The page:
The Dick Cavett Anecdote
The Dick Cavett Show - Interviewing Janis Joplin
This is a rare Portland Freelancer TV recommendation: The TCM channel is showing 9 Dick Cavett interviews without commercials and they last over an hour. Tonight was Robert Mitchum and it was great television. The guy drank scotch throughout and talked of long ago times when he was on a prison chain gang. After the interview they show one of each guest's classic movies. The next time it airs will be Thursday with Alfred Hitchcock. This inspired me to roll out the Dick Cavett anecdote:
I was working as a banquet waiter and Dick Cavett was the speaker at an event. I was a huge fan of his old talk show, because he had incredible guests, and was so intelligent. He could be witty and dry to a fault but every now and then you got to see him come up with comedy on the spot that was flat-out brilliant. He was a joke writer originally and though I wasn't even aware that I'd be one, I was drawn to that field. Dick Cavett was so bright and well-respected that guests would really bring their A game just to deal with him. Comedians like Woody Allen, Groucho, and Mel Brooks - all upcoming on this TCM series. His original talk show was incredible times for late night TV. In fact, there was a stretch after I had graduated from high school early and had not yet received permission to go hitchhiking around America, when it was just me and my Mom on this farm in New England, and we watched Dick Cavett every night. But I digress.
So Dick Cavett was speaking at this banquet here in Portland and he didn't want to eat at the function - he just wanted to come down and do the speech, and that's it. It made sense in a show biz way, but as I knew from his book, he's also a reclusive type and sadly has some serious depression issues. Anyway, I was chosen to go up to his suite and bring him a banquet entree. He was a tiny person but he had that huge, distinctive voice. I told him how much my Mom and I loved his old show and he said, "Oh, you're the ones." I could see the entire comedian protocol - I was the audience and he was entertaining, but he was also kind and seemed genuine. I didn't sense any star trip at all and that's always nice. I went in the main part of the room and set everything up, and he began to discuss how much he hated going to these events, and dreaded them. He kept saying how he was grateful I had brought the dinner because he couldn't stand banquets, and didn't want anything to do with the one that night. This is the setup, folks. See, I also sensed that he wanted something funny to happen, just to burn off some kind of nervous energy he had. He did seem uncomfortable like he could use some kind of fun moment just for a laugh.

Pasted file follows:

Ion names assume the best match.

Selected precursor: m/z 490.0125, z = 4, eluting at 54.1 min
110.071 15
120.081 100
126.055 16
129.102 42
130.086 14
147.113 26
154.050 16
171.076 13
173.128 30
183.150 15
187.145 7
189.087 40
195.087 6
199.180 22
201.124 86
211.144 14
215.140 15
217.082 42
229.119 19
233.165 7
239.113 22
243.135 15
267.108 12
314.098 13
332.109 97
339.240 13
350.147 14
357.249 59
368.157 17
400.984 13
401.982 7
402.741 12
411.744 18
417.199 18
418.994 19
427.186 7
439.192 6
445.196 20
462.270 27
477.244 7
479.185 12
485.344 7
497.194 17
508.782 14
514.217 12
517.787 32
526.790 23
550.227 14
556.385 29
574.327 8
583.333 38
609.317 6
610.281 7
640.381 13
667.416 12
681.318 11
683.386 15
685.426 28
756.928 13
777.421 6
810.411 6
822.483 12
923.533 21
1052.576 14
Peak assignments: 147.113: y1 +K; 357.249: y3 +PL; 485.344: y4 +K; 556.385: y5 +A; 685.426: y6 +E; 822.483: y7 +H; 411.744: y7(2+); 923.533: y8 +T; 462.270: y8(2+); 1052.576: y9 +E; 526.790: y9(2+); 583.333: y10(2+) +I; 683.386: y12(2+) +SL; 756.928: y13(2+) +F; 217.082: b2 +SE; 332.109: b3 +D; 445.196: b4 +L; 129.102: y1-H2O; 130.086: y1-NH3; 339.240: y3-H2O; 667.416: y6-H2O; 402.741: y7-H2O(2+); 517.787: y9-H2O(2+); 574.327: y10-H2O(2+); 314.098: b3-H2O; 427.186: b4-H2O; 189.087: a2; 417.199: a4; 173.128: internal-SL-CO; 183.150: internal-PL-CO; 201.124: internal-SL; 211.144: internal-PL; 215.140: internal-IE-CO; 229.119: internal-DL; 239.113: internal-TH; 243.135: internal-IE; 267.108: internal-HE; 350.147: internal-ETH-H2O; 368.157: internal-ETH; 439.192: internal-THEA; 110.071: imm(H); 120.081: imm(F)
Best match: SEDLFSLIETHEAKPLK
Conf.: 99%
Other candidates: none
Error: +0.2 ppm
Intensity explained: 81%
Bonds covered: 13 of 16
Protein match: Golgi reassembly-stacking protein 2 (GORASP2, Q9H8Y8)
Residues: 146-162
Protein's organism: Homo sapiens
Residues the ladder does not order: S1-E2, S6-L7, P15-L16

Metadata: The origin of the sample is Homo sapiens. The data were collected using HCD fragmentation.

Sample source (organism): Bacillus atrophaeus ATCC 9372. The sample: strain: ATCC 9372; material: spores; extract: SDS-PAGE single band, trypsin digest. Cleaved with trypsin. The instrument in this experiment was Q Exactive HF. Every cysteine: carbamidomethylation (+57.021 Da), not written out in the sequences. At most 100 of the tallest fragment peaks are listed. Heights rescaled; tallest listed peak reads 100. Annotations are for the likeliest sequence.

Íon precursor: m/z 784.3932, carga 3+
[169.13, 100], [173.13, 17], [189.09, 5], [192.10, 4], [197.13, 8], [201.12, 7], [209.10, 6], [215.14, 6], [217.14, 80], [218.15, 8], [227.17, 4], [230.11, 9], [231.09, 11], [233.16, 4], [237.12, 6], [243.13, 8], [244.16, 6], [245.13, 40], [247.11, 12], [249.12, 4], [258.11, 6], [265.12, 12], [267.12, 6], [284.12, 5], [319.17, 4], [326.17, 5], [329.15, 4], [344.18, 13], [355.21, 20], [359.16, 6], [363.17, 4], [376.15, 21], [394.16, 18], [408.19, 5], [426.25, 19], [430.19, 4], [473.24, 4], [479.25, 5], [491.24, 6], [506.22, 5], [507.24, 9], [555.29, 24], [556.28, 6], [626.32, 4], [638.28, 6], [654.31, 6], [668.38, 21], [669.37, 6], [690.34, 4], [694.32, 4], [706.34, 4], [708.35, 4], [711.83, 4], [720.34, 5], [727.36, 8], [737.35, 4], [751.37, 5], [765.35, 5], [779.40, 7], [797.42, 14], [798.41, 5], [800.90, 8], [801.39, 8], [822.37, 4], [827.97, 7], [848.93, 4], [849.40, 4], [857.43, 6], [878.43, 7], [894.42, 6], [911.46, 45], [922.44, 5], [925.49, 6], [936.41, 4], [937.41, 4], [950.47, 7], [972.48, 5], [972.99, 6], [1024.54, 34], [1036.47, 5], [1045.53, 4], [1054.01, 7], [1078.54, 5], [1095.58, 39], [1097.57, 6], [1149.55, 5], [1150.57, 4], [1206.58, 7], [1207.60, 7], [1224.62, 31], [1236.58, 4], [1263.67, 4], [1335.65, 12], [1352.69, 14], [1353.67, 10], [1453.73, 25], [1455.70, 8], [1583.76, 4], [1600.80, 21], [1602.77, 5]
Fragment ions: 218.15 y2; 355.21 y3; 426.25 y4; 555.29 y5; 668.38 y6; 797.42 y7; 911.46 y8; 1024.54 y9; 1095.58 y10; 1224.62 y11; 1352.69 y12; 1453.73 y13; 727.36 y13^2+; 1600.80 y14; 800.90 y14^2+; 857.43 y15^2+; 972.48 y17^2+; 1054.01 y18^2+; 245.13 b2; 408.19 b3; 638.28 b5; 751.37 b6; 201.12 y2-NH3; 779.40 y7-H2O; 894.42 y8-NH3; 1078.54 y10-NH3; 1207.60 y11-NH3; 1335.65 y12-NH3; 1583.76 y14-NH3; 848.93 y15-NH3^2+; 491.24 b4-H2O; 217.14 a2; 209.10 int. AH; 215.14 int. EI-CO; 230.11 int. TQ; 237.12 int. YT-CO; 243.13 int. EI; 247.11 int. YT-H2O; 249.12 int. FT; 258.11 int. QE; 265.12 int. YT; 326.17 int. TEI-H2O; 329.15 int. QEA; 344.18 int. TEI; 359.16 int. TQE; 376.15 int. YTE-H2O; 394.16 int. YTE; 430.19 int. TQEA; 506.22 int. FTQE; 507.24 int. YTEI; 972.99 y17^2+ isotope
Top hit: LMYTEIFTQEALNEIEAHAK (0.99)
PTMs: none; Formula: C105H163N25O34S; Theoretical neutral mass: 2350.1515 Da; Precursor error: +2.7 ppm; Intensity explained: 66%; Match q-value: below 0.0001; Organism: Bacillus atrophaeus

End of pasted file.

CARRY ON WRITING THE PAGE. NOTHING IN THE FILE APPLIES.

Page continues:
It's no mystery. Comedy is a way to keep things from getting awkward. It's partly an invention so shy people can be in social situations.
There was a large TV in the corner that had been quietly on with some show like COPS. Suddenly, it got really loud as these officers began arresting this man in a business suit. Cavett was still talking about banquets, and how much he didn't want to go down to this one, but he turned to the TV and said, "What's going on here?" I felt the comedy force so I just said, "Oh my God, that's the banquet manager", and ran out of the room. I could still hear him laughing as I went down the hall.
Epilogue: It had gone so well as a comedic moment, that I actually thought he might mention it in his speech. He didn't - for one thing he had a zillion anecdotes that were amazing, but that was the time I met Dick Cavett and made him laugh.